Bernoulli trials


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Bernoulli trials

[bər′nül·ē ‚trīlz]
(statistics)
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Consider a fixed number R of replicates of a truncated geometric experiment, each replicate r (1 [less than or equal to] r [less than or equal to] R) consisting of a maximum of T - 1 Bernoulli trials (with success probability [p.sub.a]) until [x.sup.(a).sub.r] = 1 successes are observed, and with the entire replicate discarded if a success has not occurred within the T - 1 trials.
Thus, each key can be viewed as an infinite sequence of Bernoulli trials. This model is often called the Bernoulli model.
In other words, the probability denoted by b(k;n,p), that n independent repeated Bernoulli trials, with probability p for success and q = 1-p for failure, will result in k successes and n-k failures (for k = 0, 1, 2, n) is called the binomial law and expressed by,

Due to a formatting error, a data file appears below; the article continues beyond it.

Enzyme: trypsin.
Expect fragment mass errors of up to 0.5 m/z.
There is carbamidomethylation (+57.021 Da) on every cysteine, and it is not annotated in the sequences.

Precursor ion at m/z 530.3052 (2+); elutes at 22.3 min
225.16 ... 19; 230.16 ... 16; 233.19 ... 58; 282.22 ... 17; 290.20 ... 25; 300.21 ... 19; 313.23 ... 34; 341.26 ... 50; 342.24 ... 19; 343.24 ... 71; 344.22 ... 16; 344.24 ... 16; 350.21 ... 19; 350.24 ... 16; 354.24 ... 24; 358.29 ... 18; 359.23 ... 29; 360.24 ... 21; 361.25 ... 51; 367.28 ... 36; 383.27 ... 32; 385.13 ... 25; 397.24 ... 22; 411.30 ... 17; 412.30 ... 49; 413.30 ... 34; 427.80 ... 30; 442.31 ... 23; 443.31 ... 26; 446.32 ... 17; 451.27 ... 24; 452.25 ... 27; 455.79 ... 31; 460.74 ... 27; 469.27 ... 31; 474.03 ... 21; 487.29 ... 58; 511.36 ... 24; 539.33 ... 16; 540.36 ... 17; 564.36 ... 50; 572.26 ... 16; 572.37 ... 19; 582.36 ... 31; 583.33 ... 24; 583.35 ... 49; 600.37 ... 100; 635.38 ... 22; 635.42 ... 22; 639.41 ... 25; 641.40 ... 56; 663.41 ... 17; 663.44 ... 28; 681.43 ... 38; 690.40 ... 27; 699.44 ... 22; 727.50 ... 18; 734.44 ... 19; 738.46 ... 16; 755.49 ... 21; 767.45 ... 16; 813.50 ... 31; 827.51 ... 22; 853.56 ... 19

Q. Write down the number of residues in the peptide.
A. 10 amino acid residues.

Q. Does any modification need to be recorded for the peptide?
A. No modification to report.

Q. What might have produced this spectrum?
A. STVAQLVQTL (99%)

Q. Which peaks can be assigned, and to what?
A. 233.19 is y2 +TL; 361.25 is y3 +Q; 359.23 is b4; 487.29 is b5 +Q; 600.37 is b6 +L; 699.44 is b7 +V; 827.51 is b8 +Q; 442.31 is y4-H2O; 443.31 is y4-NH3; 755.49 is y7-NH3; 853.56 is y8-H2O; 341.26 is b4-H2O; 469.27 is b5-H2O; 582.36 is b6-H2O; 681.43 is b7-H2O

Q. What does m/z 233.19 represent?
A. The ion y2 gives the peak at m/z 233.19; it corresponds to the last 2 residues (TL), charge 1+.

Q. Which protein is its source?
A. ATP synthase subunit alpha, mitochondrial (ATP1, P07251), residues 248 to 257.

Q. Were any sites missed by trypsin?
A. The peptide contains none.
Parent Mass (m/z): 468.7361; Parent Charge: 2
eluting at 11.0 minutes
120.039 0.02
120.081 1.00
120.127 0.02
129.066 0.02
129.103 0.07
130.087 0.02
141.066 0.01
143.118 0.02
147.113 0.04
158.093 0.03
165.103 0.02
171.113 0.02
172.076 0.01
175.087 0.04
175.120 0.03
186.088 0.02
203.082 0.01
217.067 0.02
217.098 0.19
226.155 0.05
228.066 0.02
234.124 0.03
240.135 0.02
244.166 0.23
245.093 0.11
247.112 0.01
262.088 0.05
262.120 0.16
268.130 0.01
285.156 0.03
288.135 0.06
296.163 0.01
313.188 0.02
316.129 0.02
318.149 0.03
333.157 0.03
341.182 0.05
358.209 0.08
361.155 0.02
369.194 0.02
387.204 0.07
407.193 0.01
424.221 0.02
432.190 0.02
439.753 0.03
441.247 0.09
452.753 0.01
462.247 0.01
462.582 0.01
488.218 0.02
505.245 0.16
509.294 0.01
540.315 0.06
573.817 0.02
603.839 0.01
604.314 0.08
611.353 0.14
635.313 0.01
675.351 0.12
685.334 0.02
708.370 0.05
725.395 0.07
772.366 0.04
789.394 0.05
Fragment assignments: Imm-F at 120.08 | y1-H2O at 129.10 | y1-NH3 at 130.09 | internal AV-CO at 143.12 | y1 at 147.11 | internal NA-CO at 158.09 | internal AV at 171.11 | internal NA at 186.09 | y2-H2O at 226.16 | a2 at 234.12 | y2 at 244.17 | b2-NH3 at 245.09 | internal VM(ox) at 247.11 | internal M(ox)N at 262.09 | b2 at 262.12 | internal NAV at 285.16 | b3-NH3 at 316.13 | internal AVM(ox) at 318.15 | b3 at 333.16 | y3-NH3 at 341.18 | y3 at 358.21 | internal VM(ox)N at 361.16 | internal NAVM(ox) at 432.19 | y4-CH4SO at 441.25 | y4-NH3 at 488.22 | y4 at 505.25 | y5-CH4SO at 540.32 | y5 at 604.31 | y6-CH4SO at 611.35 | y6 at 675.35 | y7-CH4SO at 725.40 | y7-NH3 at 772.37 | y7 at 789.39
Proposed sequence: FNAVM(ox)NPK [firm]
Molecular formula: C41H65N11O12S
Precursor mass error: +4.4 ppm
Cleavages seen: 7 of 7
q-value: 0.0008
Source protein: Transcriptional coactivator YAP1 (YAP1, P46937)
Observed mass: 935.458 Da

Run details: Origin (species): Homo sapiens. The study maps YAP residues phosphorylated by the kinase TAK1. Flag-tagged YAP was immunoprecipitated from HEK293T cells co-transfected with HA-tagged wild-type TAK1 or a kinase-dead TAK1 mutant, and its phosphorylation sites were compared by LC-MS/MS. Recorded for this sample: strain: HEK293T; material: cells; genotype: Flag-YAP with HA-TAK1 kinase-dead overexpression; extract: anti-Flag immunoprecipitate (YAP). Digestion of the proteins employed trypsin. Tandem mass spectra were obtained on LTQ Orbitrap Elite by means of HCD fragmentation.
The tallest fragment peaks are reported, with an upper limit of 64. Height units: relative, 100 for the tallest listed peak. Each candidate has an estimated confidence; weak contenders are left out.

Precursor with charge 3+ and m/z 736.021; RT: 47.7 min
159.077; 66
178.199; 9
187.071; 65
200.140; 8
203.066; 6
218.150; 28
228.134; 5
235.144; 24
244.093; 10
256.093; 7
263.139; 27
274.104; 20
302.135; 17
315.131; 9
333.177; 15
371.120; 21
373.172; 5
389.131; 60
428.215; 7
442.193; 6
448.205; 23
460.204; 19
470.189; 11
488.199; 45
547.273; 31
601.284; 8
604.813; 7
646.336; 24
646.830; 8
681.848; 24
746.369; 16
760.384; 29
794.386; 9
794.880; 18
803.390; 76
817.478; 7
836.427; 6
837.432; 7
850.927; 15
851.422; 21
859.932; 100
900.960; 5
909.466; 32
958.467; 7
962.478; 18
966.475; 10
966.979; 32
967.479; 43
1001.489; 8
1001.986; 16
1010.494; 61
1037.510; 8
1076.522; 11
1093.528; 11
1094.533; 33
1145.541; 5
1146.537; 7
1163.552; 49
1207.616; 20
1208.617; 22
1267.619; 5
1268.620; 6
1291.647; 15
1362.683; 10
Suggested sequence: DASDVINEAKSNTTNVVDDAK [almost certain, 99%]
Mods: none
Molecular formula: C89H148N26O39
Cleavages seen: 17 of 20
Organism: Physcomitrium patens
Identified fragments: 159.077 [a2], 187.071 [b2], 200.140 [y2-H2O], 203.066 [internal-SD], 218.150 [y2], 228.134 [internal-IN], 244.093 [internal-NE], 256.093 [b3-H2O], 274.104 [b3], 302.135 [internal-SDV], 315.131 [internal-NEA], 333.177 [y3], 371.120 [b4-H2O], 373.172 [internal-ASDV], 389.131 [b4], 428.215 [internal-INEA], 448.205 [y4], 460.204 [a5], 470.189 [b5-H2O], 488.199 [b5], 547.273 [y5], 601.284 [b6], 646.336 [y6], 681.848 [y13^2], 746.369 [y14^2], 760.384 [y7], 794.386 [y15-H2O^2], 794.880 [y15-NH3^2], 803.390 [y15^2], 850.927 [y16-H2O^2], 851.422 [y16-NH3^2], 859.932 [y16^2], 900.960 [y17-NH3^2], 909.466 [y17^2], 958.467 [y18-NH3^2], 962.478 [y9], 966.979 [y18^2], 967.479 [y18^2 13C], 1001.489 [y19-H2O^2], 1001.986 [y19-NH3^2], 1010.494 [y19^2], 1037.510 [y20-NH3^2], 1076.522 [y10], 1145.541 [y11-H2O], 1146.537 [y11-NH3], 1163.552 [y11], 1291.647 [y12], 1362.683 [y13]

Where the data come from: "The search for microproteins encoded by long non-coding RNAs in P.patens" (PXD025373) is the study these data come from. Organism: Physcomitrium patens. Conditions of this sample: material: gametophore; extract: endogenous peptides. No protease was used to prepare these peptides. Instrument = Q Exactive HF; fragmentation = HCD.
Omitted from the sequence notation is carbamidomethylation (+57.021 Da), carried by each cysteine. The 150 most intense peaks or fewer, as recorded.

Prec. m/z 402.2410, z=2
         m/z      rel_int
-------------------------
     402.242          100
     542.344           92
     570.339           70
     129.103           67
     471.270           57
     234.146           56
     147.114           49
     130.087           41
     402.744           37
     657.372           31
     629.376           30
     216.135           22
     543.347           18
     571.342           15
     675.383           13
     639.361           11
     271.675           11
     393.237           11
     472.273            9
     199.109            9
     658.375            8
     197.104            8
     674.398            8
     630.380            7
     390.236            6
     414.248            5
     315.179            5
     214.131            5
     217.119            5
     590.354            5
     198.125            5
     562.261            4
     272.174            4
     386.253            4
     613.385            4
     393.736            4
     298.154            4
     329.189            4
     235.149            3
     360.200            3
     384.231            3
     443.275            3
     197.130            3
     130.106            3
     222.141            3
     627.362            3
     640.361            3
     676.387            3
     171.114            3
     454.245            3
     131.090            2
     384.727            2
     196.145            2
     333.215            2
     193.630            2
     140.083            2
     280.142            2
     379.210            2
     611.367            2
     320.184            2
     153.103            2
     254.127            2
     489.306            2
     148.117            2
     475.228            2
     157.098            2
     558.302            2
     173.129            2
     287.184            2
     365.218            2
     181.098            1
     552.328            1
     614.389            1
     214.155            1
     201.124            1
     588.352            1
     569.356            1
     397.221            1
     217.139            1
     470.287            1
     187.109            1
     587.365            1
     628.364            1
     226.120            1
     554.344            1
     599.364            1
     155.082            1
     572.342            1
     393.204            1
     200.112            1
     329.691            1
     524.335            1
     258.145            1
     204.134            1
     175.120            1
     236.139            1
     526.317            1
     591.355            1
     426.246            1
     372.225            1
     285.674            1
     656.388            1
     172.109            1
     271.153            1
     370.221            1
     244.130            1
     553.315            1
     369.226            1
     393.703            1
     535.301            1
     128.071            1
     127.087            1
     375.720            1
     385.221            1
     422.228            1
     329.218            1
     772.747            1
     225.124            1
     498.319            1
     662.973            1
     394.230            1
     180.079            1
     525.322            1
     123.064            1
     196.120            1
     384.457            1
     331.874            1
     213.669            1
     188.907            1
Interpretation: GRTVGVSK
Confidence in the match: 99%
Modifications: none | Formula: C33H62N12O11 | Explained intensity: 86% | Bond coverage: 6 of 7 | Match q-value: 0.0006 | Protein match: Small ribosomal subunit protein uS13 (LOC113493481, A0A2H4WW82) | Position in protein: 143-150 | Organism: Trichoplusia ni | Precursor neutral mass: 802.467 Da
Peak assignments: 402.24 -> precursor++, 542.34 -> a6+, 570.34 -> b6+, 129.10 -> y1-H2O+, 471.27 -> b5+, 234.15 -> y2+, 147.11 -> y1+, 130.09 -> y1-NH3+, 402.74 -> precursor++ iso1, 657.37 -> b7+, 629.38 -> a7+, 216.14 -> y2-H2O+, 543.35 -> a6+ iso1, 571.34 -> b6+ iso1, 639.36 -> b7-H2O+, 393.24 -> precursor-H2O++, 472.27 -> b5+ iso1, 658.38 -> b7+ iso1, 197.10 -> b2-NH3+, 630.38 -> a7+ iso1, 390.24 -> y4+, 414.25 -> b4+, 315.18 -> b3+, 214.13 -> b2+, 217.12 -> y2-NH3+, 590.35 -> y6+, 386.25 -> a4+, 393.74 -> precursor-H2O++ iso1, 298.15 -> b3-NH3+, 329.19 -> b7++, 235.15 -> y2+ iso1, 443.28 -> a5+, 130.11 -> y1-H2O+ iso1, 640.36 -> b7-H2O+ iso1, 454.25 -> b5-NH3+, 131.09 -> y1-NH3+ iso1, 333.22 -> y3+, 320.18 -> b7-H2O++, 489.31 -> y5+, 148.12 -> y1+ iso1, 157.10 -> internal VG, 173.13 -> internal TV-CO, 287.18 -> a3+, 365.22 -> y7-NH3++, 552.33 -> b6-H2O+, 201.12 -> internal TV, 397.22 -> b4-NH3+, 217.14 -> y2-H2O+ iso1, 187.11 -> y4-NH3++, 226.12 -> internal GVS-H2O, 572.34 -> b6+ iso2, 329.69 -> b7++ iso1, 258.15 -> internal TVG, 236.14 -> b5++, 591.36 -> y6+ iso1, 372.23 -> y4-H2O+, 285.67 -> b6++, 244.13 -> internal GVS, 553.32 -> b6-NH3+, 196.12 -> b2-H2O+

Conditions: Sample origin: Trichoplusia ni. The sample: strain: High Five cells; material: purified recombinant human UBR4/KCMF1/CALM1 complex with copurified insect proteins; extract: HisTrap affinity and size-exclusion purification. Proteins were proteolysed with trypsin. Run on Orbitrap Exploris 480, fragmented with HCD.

Prediction of system performance has been historically accomplished using a statistical analysis, (1) treating the combination of periodic events and the likelihood of simultaneous events as a series of Bernoulli trials. The parameters of the receiver system are analyzed with respect to the radar signal of interest and the mean time to intercept is computed.
In this paper, we assume the existence of a noise source that delivers a continuous string of random binary values, commonly called elementary Bernoulli trials (or trials, for short).
These problems are called Bernoulli trials. Bernoulli systems have two outcomes--the outcome we want or are interested in, called a success, and the other outcome, called a failure.